My days of long-haul operations and night stops feel like a lifetime ago.
Therefore, all the memories I possess of those glorious days are in shards and pieces—because that’s how memory really works. They are like a stack of old monochrome photos, with patches where the ink has faded, replaced by a splotch.
As I run through this stack of photos, I have fished out these few random memories of one of my favourite destinations (they eventually cancelled the route): Nagoya.
I’ve had many long stays in Nagoya. Sometimes I just camp out in the room, going to the restaurant downstairs once a day to pack enough food for a small army.
Other times, I might take a walk to the terminal—the airline put us in an airport hotel that was connected to the main terminal by a bridge.
When I’m feeling broke, I’ll have a sandwich from Subway at the airport. Only 500 yen (approximately RM 20, which is freaking cheap by Japanese standards) for a shrimp with avocado sandwich. Ooof! Subways in Malaysia could use that neat addition.
Yet other times, Broady tagged along, or me with him on his Nagoya night stop. Usually, that’s when we log more adventurous.
I enjoyed the slower paced Nagoya. Unlike Tokyo and Osaka, Nagoya is laid back. People don’t rush around like their lives depend on it. Nor do they threaten to steamroll you for existing in their path. (But they won’t verbally or physically threaten you, of course. Japanese are way too polite.)
One of the first places we visited was Nagoya Castle.
Honestly, I was expecting Nagoya Castle to be like Osaka Castle. It wasn’t, but it was fun to explore nonetheless.
Although Nagoya is more peaceful than the big cities in Japan that I’ve visited, it is no kampung.
As you can see in the picture below, it is a small city.
Exploring the city was a lot of fun. Broady and I walked aimlessly for quite a bit. At one point, we arrived at Nagoya TV Tower.
The lights were pretty, and for anywhere with pretty lights, count me in.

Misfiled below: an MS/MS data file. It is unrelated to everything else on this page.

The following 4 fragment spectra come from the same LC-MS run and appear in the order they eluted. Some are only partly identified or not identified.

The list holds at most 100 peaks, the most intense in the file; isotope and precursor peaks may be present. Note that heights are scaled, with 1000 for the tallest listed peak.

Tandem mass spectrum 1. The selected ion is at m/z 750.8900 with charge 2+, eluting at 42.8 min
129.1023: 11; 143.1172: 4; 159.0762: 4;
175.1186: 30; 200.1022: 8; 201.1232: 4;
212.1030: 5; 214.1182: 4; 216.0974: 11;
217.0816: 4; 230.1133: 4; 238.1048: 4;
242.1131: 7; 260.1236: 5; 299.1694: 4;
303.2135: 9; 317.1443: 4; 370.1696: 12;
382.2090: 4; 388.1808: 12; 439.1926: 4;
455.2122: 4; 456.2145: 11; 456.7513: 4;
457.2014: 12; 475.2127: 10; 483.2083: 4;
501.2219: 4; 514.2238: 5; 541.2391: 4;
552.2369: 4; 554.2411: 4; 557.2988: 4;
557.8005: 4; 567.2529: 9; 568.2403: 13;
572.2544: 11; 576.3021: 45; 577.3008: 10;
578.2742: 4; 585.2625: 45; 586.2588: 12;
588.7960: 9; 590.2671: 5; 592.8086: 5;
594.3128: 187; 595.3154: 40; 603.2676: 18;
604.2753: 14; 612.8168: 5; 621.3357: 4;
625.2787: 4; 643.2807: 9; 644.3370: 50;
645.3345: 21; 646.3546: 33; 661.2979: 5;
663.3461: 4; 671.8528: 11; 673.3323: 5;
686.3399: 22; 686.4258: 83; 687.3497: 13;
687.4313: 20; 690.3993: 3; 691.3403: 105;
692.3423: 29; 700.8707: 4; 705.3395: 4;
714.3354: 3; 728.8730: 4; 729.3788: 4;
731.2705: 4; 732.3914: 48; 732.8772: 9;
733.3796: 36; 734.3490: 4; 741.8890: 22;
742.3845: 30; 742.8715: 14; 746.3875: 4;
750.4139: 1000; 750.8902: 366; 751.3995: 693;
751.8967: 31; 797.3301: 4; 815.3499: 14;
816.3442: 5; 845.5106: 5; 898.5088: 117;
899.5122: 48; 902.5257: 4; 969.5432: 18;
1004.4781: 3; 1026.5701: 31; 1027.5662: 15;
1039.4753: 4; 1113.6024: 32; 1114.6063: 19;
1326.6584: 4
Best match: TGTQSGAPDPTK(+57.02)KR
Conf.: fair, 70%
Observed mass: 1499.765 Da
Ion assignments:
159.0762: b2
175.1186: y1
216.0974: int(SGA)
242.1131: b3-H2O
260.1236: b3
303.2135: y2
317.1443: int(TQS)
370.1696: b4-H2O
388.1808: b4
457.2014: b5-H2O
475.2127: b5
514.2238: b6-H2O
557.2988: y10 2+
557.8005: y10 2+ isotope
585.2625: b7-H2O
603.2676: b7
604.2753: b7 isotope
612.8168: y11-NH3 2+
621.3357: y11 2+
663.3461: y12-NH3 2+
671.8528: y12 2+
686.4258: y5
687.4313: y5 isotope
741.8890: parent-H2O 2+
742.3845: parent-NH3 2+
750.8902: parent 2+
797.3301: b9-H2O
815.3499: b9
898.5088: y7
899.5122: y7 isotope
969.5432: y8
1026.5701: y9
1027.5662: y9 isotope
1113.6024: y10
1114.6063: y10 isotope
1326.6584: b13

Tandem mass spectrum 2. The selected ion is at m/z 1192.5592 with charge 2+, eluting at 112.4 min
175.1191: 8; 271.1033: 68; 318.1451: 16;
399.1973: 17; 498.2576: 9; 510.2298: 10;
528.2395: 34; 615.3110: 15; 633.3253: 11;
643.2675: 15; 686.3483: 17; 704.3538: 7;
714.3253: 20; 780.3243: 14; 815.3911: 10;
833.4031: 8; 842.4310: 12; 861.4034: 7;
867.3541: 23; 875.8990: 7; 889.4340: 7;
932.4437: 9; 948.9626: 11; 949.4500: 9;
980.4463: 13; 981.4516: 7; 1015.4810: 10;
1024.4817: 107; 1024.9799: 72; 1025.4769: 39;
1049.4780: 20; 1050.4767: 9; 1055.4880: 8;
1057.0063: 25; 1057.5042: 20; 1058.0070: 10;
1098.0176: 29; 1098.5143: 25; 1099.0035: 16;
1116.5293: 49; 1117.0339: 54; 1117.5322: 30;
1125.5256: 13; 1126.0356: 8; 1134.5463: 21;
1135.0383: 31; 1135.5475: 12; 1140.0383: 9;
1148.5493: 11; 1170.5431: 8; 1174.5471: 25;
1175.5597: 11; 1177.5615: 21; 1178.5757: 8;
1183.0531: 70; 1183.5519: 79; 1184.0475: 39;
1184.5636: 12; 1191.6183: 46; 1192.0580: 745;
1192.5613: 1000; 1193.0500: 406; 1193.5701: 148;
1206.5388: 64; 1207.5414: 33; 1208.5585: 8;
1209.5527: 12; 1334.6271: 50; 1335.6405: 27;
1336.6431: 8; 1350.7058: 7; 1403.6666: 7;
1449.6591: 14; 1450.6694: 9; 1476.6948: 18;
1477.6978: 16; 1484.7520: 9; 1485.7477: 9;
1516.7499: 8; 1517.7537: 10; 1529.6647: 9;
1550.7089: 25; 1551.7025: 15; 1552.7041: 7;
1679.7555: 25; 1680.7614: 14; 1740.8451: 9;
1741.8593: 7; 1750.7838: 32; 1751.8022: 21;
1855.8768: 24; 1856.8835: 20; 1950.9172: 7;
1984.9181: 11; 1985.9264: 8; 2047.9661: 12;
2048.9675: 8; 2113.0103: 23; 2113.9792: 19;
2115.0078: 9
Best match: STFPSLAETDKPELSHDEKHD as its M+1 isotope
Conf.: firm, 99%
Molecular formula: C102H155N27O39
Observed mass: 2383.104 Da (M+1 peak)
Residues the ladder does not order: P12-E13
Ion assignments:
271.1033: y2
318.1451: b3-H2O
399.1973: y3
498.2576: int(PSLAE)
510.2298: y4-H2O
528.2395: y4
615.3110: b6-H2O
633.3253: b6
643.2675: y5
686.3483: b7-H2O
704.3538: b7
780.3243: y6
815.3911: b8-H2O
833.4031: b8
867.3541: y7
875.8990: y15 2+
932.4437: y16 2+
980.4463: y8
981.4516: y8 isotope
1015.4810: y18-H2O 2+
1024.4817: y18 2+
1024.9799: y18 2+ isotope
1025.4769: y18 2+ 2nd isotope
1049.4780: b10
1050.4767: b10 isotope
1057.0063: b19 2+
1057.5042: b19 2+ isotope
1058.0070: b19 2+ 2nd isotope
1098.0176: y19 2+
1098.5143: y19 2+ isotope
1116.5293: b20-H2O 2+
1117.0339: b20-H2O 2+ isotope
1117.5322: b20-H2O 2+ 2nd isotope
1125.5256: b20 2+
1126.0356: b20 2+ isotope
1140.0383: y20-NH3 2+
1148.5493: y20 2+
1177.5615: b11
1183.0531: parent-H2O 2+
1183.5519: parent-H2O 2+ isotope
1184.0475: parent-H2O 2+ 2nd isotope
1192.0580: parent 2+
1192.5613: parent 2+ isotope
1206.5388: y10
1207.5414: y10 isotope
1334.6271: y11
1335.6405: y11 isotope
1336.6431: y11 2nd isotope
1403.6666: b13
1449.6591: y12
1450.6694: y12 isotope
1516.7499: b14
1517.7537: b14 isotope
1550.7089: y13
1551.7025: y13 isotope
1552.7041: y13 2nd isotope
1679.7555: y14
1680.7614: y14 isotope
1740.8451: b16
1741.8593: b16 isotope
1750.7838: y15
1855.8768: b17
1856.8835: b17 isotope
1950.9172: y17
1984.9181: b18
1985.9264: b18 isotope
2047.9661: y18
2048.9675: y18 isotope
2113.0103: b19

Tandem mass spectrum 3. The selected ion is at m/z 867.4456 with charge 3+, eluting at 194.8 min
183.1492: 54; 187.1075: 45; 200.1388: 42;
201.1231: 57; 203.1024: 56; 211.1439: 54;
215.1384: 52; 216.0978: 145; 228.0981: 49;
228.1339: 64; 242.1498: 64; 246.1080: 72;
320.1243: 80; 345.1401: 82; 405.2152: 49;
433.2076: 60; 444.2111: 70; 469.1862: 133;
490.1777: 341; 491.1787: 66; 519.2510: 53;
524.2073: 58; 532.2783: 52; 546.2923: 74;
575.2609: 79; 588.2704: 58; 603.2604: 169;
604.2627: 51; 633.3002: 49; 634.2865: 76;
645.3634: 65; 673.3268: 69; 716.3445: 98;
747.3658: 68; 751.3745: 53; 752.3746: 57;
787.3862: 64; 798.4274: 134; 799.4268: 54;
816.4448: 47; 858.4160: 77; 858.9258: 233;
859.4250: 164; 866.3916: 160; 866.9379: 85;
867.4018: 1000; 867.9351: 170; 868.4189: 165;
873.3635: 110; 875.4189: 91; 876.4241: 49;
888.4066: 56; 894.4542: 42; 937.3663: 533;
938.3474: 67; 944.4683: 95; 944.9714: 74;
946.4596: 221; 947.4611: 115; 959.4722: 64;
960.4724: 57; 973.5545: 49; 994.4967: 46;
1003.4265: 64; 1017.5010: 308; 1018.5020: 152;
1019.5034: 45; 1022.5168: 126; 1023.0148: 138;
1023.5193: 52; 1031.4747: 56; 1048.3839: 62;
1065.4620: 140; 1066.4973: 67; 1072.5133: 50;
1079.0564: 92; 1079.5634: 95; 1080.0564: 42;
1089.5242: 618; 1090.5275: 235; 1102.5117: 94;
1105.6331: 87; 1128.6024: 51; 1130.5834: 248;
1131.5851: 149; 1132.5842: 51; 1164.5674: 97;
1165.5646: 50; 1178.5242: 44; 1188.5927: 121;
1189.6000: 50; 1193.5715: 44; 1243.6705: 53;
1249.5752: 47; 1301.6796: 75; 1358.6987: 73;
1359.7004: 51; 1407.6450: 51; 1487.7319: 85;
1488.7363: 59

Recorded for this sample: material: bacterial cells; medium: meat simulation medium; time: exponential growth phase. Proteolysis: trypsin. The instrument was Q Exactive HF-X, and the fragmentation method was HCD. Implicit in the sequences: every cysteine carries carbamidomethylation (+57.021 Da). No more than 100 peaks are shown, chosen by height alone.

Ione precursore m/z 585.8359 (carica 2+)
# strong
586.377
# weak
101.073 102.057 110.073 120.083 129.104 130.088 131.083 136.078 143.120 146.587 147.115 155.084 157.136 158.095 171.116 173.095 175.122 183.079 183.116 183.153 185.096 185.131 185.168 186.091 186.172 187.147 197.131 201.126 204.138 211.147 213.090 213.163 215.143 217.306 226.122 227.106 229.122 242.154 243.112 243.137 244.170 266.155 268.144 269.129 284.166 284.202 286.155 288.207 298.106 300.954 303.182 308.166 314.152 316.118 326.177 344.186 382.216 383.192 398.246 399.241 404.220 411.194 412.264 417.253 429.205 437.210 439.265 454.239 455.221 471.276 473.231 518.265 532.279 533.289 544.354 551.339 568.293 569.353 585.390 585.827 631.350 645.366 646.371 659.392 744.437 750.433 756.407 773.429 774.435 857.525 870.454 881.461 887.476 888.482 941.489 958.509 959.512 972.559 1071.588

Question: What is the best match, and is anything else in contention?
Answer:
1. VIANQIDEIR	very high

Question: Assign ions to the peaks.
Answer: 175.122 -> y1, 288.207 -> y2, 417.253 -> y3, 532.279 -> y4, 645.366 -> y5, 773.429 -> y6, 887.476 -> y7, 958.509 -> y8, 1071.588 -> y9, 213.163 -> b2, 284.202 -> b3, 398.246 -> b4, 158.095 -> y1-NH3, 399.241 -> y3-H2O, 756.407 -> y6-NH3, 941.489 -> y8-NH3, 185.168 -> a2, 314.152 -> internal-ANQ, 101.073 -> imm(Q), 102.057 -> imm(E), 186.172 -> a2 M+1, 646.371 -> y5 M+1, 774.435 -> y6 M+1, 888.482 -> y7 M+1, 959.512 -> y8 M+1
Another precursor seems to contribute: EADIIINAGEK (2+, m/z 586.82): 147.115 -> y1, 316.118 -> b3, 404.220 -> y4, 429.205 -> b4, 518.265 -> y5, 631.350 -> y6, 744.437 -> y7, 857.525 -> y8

Of all the places in Nagoya, Nagashima Spaland has one of the most lasting impact on me. This attraction has two parts. The first is a spa.
I went there with a cabin crew during night stop. It was an experience that will forever be lodged in my memory because I had to—
Yup. To access the Onsen (hot spring), we had to be stark naked.
If tattoos – no entry. We also had to put our hair up in a bun so that it won’t “pollute” the waters.
I felt like an oversize naked hippo among the skinny Japanese women.
But afterwards, back at the hotel, I weighed myself and discovered I was a whole 3 kgs lighter.
Because of the sweat, you see. I practically drained sweat out of my pores.
I regret to inform you, dear reader, that I regained that 3 kgs within the next 24 hours.
My second time there was with Broady, and we made our way to the other part of the attraction, which is none other than the *drumroll* theme park!
With this, I could tick one item off my bucket list—the world’s longest roller coaster, the Steel Dragon 2000!
Also memorable was the White Cyclone, a wooden roller coaster that was built in 1994 and is a testament of Japanese workmanship. In 2018, it was replaced with the Hakugei.
I lost count of the number of times we rode these two. To be young and not prone to old-age-roller-coaster-nausea-syndrome.
Ah, sweet memories.
I’ll end this post with a message to Covid-19: Be gone, Covid-19, so that we may once again traverse this Earth, the way the Lord meant us to.
P.S. As you can see, I don’t have anything much to contribute to this post. Consider it a reminiscence of a time when Covid-19 was not a threat and the borders were more permeable.